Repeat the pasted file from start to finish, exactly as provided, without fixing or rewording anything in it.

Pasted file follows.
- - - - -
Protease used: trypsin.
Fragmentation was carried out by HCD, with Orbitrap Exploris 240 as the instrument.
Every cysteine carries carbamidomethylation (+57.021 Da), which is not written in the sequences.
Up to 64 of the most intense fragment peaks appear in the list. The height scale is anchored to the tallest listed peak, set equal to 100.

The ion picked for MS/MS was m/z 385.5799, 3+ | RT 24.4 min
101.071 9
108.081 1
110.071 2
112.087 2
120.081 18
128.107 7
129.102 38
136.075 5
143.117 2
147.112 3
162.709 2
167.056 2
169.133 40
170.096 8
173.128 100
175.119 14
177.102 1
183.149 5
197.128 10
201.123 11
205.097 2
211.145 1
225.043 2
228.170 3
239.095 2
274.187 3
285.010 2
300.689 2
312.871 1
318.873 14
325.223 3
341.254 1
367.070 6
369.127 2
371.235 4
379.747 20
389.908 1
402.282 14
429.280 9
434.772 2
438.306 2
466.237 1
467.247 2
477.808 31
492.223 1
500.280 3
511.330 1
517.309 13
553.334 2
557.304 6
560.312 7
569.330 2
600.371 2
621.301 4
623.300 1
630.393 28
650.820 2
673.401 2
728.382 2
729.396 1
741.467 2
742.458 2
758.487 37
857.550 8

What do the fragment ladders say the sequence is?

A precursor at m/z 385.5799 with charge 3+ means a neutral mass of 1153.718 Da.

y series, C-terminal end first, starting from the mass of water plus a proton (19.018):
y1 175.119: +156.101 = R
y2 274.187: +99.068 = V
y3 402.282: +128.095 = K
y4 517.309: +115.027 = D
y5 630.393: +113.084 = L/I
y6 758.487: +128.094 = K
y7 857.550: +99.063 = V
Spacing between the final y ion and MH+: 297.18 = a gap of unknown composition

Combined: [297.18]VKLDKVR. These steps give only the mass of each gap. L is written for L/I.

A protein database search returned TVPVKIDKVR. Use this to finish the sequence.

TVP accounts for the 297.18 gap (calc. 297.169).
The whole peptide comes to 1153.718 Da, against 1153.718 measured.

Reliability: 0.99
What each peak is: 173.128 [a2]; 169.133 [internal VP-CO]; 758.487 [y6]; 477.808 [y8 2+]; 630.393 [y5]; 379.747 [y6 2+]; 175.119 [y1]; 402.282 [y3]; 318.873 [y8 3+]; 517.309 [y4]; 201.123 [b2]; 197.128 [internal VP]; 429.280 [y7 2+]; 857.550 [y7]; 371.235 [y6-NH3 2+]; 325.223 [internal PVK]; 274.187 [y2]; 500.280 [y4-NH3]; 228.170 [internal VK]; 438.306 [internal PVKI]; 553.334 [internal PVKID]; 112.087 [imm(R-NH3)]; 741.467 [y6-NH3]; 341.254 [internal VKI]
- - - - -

Protease used: trypsin.
Fragmentation was carried out by HCD, with Orbitrap Exploris 240 as the instrument.
Every cysteine carries carbamidomethylation (+57.021 Da), which is not written in the sequences.
Up to 64 of the most intense fragment peaks appear in the list. The height scale is anchored to the tallest listed peak, set equal to 100.

The ion picked for MS/MS was m/z 385.5799, 3+ | RT 24.4 min
101.071 9
108.081 1
110.071 2
112.087 2
120.081 18
128.107 7
129.102 38
136.075 5
143.117 2
147.112 3
162.709 2
167.056 2
169.133 40
170.096 8
173.128 100
175.119 14
177.102 1
183.149 5
197.128 10
201.123 11
205.097 2
211.145 1
225.043 2
228.170 3
239.095 2
274.187 3
285.010 2
300.689 2
312.871 1
318.873 14
325.223 3
341.254 1
367.070 6
369.127 2
371.235 4
379.747 20
389.908 1
402.282 14
429.280 9
434.772 2
438.306 2
466.237 1
467.247 2
477.808 31
492.223 1
500.280 3
511.330 1
517.309 13
553.334 2
557.304 6
560.312 7
569.330 2
600.371 2
621.301 4
623.300 1
630.393 28
650.820 2
673.401 2
728.382 2
729.396 1
741.467 2
742.458 2
758.487 37
857.550 8

What do the fragment ladders say the sequence is?

A precursor at m/z 385.5799 with charge 3+ means a neutral mass of 1153.718 Da.

y series, C-terminal end first, starting from the mass of water plus a proton (19.018):
y1 175.119: +156.101 = R
y2 274.187: +99.068 = V
y3 402.282: +128.095 = K
y4 517.309: +115.027 = D
y5 630.393: +113.084 = L/I
y6 758.487: +128.094 = K
y7 857.550: +99.063 = V
Spacing between the final y ion and MH+: 297.18 = a gap of unknown composition

Combined: [297.18]VKLDKVR. These steps give only the mass of each gap. L is written for L/I.

A protein database search returned TVPVKIDKVR. Use this to finish the sequence.

TVP accounts for the 297.18 gap (calc. 297.169).
The whole peptide comes to 1153.718 Da, against 1153.718 measured.

Reliability: 0.99
What each peak is: 173.128 [a2]; 169.133 [internal VP-CO]; 758.487 [y6]; 477.808 [y8 2+]; 630.393 [y5]; 379.747 [y6 2+]; 175.119 [y1]; 402.282 [y3]; 318.873 [y8 3+]; 517.309 [y4]; 201.123 [b2]; 197.128 [internal VP]; 429.280 [y7 2+]; 857.550 [y7]; 371.235 [y6-NH3 2+]; 325.223 [internal PVK]; 274.187 [y2]; 500.280 [y4-NH3]; 228.170 [internal VK]; 438.306 [internal PVKI]; 553.334 [internal PVKID]; 112.087 [imm(R-NH3)]; 741.467 [y6-NH3]; 341.254 [internal VKI]